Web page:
Nikon’s first full-frame mirrorless cameras, the Z6 and Z7, were more than respectable entries to the market. The Z6 even gave some of Sony’s cameras a run for their money when it came to video. Two years after launch, Nikon is giving its top two mirrorless cams a much needed revamped with the Z6II and Z7II.
While their bodies are mostly the same, the Z6II and Z7II have been upgraded with some key specs, including higher continuous shooting speeds, improved autofocus, shot buffers that have doubled in size, and support for recording 4K video at 60 FPS.
The main driver behind the Z6II and Z7II’s upgrades is the inclusion of dual Expeed 6 image processors, instead of just one like you got on the previous models, which gives both cameras better performance and more overhead to deal with demanding tasks.
On the Z6II, this means its max continuous shooting speed has jumped from 5.5 shots per second to up to 14 shots per second for 12-bit RAWs with single-point continuous AF, or up to 12 shots per second with subject-tracking turned on. As for the Z7II, while the jump isn’t quite as big, continuous shooting speeds now stand at 10 fps with everything enabled, up from 9 fps on the Z7.
And thanks to the the dual Expeed 6 ISPs, Nikon says both the Z6II and Z7II have faster and more sensitive autofocus (down to -4.5 EV), with support for both face and eye detection when using the wide area AF setting instead of being limited to only full auto area AF like you were before. This should give users more control in setting a specific area they want the Z6II and Z7II to track, instead of potentially confusing the camera with multiple potential subjects across the entire frame.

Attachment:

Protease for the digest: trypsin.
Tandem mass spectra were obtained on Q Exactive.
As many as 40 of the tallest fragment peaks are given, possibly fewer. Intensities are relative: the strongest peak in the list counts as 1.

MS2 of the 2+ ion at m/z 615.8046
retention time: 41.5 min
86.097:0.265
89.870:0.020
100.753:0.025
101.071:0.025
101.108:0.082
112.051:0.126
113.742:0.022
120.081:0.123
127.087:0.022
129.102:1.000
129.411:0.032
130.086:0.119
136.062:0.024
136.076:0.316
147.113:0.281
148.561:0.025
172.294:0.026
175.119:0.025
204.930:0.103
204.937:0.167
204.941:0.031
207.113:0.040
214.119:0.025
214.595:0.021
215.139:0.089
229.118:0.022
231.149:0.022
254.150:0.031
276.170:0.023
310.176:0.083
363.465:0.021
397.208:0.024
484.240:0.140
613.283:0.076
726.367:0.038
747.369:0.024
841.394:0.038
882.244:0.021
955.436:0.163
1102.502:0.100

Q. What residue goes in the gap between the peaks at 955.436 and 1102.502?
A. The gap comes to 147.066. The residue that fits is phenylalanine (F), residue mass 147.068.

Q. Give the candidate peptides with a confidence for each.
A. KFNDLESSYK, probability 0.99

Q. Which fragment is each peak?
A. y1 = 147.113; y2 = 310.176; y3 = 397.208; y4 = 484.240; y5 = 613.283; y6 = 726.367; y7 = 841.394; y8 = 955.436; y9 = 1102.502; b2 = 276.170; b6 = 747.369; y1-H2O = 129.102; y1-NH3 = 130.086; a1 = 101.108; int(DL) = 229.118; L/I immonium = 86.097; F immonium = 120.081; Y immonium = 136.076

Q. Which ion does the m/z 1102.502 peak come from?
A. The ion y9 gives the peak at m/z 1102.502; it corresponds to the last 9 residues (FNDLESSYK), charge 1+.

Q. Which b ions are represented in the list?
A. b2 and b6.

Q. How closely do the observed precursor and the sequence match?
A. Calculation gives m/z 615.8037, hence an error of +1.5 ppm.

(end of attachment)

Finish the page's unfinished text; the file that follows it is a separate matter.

As for video, the Z6II and Z7II can now do 4K/60fps video recording in 10-bit N-Log (or HLG if you’re using an external recording). However, both cameras do use different levels of crop for 4K/60fps video, with the Z6II cropping down to APS-C size, and the Z7II using a 1.08x crop.
When it comes to battery life, the Z7II’s shot count has increased to 380 shots per charge thanks to Nikon’s new energy save photo mode. And if that’s not enough, you can now charge and use the Z6II and Z7II at the same time via the camera’s USB-C port, with Nikon’s new MB-N11 battery grip adding even more juice.
Other elements, like the Z6II and Z7II’s modes and dials, are largely staying the same. Unfortunately, that means the Z6II and Z7II’s rear touchscreens only tilt out instead of flip all the way around like you get on an increasingly number of mirrorless cams. However, Nikon has notably added a second UHS II SD card slot to complement the existing XQD slot, which should address any concerns from people worried about potentially losing data.
The Z6II is slated to arrive first sometime in November for $2,000 (body only), or $2,600 with a 24-70mm Nikkor Z lens. The Z7II will follow later in December starting at $3,000 (body only), or $3,600 with the same 24-70mm lens.